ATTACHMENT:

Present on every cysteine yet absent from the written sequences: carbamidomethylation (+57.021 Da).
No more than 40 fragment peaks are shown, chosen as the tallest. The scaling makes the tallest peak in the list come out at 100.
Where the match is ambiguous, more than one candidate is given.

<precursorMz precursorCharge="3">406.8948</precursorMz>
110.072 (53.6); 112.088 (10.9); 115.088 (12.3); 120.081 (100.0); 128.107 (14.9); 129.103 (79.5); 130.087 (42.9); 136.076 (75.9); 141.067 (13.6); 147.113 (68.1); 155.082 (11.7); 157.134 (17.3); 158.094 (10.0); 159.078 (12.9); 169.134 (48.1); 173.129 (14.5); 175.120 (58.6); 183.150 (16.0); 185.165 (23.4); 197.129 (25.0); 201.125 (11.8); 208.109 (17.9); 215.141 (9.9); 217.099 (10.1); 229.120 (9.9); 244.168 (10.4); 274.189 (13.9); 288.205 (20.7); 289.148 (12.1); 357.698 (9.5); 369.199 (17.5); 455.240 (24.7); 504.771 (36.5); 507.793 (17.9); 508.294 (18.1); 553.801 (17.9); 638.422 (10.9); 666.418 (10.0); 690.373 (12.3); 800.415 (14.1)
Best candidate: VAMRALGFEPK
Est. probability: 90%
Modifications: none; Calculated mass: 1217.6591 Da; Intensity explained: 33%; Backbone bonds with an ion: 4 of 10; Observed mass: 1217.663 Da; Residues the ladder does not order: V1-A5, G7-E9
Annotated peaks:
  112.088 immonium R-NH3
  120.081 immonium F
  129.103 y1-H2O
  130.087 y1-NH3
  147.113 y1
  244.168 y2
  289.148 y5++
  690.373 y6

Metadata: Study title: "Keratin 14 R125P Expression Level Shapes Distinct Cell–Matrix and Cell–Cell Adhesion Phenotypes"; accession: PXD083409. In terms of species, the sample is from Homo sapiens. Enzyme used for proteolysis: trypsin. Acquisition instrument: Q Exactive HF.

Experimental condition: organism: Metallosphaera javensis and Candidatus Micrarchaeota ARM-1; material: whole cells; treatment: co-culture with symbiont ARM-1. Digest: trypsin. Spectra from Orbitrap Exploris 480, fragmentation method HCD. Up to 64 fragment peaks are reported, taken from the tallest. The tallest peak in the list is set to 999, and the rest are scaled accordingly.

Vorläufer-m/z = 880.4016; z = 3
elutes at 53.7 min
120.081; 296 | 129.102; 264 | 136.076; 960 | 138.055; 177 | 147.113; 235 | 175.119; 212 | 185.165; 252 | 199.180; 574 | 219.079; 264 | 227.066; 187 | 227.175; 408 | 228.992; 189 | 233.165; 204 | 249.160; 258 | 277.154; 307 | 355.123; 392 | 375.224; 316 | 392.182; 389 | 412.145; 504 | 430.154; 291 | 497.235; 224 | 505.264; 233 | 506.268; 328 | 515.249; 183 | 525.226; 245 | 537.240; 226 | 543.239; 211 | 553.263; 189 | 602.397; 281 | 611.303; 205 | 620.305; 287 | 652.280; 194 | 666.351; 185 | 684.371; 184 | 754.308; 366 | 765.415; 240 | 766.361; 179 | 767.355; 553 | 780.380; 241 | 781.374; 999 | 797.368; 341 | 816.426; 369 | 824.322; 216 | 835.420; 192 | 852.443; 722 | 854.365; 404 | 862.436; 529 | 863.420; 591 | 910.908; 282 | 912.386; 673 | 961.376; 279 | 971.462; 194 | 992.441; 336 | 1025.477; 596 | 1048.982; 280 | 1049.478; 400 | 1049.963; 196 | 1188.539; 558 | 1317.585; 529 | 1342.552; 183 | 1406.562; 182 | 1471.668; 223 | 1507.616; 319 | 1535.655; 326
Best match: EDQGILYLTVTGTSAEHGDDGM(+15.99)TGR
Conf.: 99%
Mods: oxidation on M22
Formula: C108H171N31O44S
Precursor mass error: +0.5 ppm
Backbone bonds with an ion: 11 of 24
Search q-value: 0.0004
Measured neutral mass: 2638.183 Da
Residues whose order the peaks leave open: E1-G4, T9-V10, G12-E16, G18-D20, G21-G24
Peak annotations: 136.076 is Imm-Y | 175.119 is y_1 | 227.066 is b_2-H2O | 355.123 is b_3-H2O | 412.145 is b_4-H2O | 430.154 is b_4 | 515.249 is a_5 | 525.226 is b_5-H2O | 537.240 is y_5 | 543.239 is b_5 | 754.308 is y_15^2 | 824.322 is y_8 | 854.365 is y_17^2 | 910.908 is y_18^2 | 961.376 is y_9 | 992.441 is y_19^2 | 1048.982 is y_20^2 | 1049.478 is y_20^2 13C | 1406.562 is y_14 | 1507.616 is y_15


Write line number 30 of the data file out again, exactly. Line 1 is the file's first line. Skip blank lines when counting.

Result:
Measured neutral mass: 2638.183 Da